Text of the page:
Applied Physical Chemistry by C. Heald, A. C. K. Smith (auth.)

By C. Heald, A. C. K. Smith (auth.)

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A thermodynamic study usually commences by focusing attention on a system, which is merely a portion of bulk matter undergoing a process of chemical reaction or physical transformation. An isolated system is one that cannot exchange either matter or energy with its surroundings; the inside of a sealed Dewar flask approximates to such a system. A closed system cannot exchange matter with its surroundings but may exchange energy. An open system can exchange both matter and energy with its surroundings.

5, yields the corresponding value of for c; B. In the case of a monatomic gas such as argon, there is close agreement between thes~ predicted values for molar heat capacity and those measured experimentally. For polyatomic gases, on the other hand, the predicted values are usually toq low and this must be attributed to contributions to U and H from rotational and vibrational motions not possible with monatomic species. RT to the total kinetic energy of translation; this, in effect, is the equipartition principle.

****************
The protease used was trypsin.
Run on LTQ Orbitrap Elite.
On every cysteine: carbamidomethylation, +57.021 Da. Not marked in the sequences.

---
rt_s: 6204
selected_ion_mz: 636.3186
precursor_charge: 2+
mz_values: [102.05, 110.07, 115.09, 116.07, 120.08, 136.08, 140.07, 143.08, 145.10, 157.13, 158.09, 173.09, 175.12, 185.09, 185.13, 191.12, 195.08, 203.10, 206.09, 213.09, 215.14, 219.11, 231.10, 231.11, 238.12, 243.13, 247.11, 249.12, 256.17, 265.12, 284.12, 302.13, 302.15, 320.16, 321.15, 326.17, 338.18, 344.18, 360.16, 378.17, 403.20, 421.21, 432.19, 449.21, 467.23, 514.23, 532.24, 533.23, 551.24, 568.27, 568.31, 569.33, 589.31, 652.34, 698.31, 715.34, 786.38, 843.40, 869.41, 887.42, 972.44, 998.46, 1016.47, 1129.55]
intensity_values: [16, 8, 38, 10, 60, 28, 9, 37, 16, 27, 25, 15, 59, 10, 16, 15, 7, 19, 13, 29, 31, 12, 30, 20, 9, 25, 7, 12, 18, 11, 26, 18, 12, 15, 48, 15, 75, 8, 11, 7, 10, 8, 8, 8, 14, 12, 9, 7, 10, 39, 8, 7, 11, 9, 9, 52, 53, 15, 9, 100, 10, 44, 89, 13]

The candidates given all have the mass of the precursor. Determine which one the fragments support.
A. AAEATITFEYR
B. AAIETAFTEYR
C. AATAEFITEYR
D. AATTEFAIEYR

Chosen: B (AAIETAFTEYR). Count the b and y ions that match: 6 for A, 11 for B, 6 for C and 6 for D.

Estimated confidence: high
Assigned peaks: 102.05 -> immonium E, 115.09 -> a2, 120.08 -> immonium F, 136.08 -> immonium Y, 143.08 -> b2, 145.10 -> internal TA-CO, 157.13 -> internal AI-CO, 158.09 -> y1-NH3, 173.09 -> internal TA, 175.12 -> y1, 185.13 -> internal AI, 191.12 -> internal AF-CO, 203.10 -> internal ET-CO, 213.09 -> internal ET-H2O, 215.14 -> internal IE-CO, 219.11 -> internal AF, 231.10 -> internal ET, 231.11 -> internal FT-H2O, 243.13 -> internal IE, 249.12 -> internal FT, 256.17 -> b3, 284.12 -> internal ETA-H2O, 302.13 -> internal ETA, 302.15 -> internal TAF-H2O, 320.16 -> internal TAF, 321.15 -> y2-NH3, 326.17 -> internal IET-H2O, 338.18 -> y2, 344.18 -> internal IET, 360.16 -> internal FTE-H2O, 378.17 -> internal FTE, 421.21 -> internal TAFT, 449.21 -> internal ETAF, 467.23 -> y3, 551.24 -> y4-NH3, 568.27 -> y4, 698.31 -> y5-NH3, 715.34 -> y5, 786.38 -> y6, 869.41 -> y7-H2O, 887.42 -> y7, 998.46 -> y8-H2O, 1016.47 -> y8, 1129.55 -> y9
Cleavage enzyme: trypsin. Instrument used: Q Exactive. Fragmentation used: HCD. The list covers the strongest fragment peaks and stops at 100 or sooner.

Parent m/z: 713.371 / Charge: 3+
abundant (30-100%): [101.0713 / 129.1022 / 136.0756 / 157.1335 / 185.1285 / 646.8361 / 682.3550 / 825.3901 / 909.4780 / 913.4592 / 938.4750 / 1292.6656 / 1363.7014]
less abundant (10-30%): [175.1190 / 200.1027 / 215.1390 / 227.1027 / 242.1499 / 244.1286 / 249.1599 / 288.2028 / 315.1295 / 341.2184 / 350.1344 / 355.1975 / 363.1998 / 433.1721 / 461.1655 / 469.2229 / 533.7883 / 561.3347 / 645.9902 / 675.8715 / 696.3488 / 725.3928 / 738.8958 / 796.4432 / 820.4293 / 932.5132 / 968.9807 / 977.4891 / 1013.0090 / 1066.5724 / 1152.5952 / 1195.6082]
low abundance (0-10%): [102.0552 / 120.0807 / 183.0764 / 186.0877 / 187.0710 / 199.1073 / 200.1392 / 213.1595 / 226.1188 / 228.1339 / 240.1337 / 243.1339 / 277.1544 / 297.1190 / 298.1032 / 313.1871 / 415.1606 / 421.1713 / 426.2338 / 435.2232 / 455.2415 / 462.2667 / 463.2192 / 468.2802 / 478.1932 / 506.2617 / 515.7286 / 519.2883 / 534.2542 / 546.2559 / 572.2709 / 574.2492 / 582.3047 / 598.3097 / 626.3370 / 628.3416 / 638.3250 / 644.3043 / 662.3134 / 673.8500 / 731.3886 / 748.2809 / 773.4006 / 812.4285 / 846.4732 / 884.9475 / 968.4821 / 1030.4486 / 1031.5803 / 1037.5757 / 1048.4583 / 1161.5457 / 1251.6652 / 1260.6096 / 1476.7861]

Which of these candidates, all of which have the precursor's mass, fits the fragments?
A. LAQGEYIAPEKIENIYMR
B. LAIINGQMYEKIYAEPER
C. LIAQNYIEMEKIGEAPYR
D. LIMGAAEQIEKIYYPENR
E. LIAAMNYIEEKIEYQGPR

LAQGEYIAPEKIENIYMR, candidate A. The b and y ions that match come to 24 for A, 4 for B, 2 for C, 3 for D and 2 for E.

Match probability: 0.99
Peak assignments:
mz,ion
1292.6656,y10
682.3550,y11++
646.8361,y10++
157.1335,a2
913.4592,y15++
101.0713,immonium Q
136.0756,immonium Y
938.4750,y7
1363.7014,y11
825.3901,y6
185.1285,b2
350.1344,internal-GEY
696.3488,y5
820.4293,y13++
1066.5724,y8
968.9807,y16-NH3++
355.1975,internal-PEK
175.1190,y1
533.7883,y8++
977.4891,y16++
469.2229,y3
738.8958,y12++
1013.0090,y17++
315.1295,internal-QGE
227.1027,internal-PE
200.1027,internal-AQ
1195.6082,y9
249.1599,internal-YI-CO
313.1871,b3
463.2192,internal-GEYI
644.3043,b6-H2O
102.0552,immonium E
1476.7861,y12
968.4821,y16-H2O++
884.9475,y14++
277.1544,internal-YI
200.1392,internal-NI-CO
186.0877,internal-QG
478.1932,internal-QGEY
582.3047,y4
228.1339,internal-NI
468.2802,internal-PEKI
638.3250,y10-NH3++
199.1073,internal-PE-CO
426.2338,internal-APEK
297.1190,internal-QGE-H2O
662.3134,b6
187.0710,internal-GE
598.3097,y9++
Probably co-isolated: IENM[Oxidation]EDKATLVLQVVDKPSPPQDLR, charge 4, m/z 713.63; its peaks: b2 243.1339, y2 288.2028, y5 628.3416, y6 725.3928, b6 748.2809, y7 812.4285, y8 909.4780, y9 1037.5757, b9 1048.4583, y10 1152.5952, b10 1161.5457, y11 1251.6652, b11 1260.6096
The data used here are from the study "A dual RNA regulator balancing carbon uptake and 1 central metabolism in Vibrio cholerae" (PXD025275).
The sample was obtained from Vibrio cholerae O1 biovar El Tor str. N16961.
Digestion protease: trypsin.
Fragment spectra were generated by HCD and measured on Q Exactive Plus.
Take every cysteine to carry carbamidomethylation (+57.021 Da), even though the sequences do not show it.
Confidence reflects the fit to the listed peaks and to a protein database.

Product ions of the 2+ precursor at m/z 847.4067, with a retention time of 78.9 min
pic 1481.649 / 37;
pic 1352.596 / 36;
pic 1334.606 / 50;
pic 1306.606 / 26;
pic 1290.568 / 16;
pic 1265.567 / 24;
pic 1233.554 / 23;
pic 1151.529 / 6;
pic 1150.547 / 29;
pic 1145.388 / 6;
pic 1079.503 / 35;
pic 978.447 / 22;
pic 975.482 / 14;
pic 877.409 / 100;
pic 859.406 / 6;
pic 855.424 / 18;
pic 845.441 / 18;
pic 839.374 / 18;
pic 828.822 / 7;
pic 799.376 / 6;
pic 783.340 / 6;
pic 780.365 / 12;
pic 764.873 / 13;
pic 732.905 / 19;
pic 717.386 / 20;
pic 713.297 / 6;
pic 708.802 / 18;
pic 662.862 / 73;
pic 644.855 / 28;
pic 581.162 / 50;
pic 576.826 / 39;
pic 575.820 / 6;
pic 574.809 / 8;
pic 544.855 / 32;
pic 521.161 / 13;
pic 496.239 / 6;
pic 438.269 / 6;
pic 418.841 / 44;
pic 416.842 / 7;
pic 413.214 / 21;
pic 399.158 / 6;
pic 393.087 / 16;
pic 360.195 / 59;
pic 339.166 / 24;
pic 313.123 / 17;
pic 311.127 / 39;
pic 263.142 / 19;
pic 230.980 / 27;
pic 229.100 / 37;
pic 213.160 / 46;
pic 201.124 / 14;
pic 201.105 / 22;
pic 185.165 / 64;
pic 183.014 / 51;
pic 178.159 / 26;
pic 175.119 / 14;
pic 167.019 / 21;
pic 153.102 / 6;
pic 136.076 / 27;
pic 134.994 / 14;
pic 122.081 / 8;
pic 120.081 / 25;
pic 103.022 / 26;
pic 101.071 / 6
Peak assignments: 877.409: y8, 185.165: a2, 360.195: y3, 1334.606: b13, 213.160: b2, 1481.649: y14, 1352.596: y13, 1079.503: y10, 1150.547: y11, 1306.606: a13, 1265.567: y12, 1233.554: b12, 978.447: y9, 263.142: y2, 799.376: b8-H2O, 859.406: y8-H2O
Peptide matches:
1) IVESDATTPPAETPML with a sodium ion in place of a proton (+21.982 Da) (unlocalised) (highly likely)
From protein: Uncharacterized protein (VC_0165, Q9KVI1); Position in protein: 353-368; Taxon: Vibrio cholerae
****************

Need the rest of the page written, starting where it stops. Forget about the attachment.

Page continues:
The unit for heat capacity is J K- 1 , that for molar heat capacity J K- 1 mol- 1 . 1 The mofLlr heat capacity of an ideal gas The value of U8 for a gas B varies with temperature because of the dependence of the kinetic energy of translation on temperature. 4a would suggest therefore that Ua = Uo,B +~RT where U0,s is the value of UB at 0 K. If this equation is differentiated with respect to T, it follows from equation 2. 5, yields the corresponding value of for c; B. In the case of a monatomic gas such as argon, there is close agreement between thes~ predicted values for molar heat capacity and those measured experimentally.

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